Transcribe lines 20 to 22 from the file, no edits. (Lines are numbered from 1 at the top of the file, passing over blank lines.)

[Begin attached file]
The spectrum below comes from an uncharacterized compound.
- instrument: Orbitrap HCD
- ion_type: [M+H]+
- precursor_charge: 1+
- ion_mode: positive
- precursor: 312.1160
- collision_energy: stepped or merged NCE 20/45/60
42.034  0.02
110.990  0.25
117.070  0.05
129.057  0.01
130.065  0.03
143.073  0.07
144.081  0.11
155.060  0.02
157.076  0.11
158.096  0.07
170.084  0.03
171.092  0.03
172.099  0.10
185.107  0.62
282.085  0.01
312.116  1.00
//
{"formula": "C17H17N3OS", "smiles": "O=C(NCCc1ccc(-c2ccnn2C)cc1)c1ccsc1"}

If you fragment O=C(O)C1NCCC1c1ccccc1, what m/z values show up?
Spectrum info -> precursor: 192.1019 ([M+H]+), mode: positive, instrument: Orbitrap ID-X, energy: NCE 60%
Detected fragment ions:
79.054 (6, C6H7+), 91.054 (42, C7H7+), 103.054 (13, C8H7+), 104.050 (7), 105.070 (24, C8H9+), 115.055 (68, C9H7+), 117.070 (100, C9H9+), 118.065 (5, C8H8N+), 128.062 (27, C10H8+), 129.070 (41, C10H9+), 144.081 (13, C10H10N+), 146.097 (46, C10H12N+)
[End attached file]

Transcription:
172.099  0.10
185.107  0.62
282.085  0.01